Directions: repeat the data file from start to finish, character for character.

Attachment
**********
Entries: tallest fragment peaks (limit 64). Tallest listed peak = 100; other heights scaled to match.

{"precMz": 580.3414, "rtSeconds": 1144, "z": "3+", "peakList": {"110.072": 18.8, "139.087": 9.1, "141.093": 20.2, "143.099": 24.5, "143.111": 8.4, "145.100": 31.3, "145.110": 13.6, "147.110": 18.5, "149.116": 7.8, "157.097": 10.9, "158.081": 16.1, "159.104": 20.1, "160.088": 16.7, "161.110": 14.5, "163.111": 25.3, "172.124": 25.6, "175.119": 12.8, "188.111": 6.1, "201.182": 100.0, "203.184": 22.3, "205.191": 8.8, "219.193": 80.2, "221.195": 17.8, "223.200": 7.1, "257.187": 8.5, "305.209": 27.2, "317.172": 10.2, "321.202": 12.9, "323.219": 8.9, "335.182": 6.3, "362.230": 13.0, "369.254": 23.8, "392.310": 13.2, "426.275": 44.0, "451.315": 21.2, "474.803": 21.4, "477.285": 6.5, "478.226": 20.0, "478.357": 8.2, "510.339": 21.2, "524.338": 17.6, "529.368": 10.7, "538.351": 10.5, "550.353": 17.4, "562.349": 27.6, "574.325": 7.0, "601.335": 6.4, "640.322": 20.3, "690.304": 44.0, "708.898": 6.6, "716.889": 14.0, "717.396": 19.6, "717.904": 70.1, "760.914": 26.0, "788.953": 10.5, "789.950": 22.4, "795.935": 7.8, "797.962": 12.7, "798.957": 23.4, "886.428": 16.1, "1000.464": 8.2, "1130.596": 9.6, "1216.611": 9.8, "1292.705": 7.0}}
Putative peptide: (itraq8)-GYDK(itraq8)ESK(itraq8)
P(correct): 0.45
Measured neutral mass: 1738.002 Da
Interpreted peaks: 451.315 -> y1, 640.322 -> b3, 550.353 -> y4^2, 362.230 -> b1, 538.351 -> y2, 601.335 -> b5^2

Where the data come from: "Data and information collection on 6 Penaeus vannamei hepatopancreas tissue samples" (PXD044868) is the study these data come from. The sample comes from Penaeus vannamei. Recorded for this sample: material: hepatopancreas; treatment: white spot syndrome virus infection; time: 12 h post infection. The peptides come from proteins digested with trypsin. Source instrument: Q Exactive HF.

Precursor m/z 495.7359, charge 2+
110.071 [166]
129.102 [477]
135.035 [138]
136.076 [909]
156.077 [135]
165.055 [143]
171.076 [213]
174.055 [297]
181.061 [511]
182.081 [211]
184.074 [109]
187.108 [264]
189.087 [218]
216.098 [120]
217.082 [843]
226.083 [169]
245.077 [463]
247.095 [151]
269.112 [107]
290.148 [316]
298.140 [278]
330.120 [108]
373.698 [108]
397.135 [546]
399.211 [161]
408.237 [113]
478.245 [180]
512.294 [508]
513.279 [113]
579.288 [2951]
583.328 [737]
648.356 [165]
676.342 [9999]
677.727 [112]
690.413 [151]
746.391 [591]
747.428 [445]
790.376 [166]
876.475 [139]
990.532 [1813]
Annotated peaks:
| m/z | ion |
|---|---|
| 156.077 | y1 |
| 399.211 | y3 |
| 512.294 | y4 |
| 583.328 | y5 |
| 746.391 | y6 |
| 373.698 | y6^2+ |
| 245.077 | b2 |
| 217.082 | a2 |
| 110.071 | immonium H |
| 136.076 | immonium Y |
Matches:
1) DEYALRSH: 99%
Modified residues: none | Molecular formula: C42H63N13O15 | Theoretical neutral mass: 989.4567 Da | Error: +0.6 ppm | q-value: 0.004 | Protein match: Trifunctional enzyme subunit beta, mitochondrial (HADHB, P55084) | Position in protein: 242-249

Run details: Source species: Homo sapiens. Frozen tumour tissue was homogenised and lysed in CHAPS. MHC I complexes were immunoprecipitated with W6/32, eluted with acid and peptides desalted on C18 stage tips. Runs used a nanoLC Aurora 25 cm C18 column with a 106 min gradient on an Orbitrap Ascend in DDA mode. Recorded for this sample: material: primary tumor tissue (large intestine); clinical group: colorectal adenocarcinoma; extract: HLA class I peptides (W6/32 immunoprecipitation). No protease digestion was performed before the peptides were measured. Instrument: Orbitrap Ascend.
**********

Entries: tallest fragment peaks (limit 64). Tallest listed peak = 100; other heights scaled to match.

{"precMz": 580.3414, "rtSeconds": 1144, "z": "3+", "peakList": {"110.072": 18.8, "139.087": 9.1, "141.093": 20.2, "143.099": 24.5, "143.111": 8.4, "145.100": 31.3, "145.110": 13.6, "147.110": 18.5, "149.116": 7.8, "157.097": 10.9, "158.081": 16.1, "159.104": 20.1, "160.088": 16.7, "161.110": 14.5, "163.111": 25.3, "172.124": 25.6, "175.119": 12.8, "188.111": 6.1, "201.182": 100.0, "203.184": 22.3, "205.191": 8.8, "219.193": 80.2, "221.195": 17.8, "223.200": 7.1, "257.187": 8.5, "305.209": 27.2, "317.172": 10.2, "321.202": 12.9, "323.219": 8.9, "335.182": 6.3, "362.230": 13.0, "369.254": 23.8, "392.310": 13.2, "426.275": 44.0, "451.315": 21.2, "474.803": 21.4, "477.285": 6.5, "478.226": 20.0, "478.357": 8.2, "510.339": 21.2, "524.338": 17.6, "529.368": 10.7, "538.351": 10.5, "550.353": 17.4, "562.349": 27.6, "574.325": 7.0, "601.335": 6.4, "640.322": 20.3, "690.304": 44.0, "708.898": 6.6, "716.889": 14.0, "717.396": 19.6, "717.904": 70.1, "760.914": 26.0, "788.953": 10.5, "789.950": 22.4, "795.935": 7.8, "797.962": 12.7, "798.957": 23.4, "886.428": 16.1, "1000.464": 8.2, "1130.596": 9.6, "1216.611": 9.8, "1292.705": 7.0}}
Putative peptide: (itraq8)-GYDK(itraq8)ESK(itraq8)
P(correct): 0.45
Measured neutral mass: 1738.002 Da
Interpreted peaks: 451.315 -> y1, 640.322 -> b3, 550.353 -> y4^2, 362.230 -> b1, 538.351 -> y2, 601.335 -> b5^2

Where the data come from: "Data and information collection on 6 Penaeus vannamei hepatopancreas tissue samples" (PXD044868) is the study these data come from. The sample comes from Penaeus vannamei. Recorded for this sample: material: hepatopancreas; treatment: white spot syndrome virus infection; time: 12 h post infection. The peptides come from proteins digested with trypsin. Source instrument: Q Exactive HF.

Precursor m/z 495.7359, charge 2+
110.071 [166]
129.102 [477]
135.035 [138]
136.076 [909]
156.077 [135]
165.055 [143]
171.076 [213]
174.055 [297]
181.061 [511]
182.081 [211]
184.074 [109]
187.108 [264]
189.087 [218]
216.098 [120]
217.082 [843]
226.083 [169]
245.077 [463]
247.095 [151]
269.112 [107]
290.148 [316]
298.140 [278]
330.120 [108]
373.698 [108]
397.135 [546]
399.211 [161]
408.237 [113]
478.245 [180]
512.294 [508]
513.279 [113]
579.288 [2951]
583.328 [737]
648.356 [165]
676.342 [9999]
677.727 [112]
690.413 [151]
746.391 [591]
747.428 [445]
790.376 [166]
876.475 [139]
990.532 [1813]
Annotated peaks:
| m/z | ion |
|---|---|
| 156.077 | y1 |
| 399.211 | y3 |
| 512.294 | y4 |
| 583.328 | y5 |
| 746.391 | y6 |
| 373.698 | y6^2+ |
| 245.077 | b2 |
| 217.082 | a2 |
| 110.071 | immonium H |
| 136.076 | immonium Y |
Matches:
1) DEYALRSH: 99%
Modified residues: none | Molecular formula: C42H63N13O15 | Theoretical neutral mass: 989.4567 Da | Error: +0.6 ppm | q-value: 0.004 | Protein match: Trifunctional enzyme subunit beta, mitochondrial (HADHB, P55084) | Position in protein: 242-249

Run details: Source species: Homo sapiens. Frozen tumour tissue was homogenised and lysed in CHAPS. MHC I complexes were immunoprecipitated with W6/32, eluted with acid and peptides desalted on C18 stage tips. Runs used a nanoLC Aurora 25 cm C18 column with a 106 min gradient on an Orbitrap Ascend in DDA mode. Recorded for this sample: material: primary tumor tissue (large intestine); clinical group: colorectal adenocarcinoma; extract: HLA class I peptides (W6/32 immunoprecipitation). No protease digestion was performed before the peptides were measured. Instrument: Orbitrap Ascend.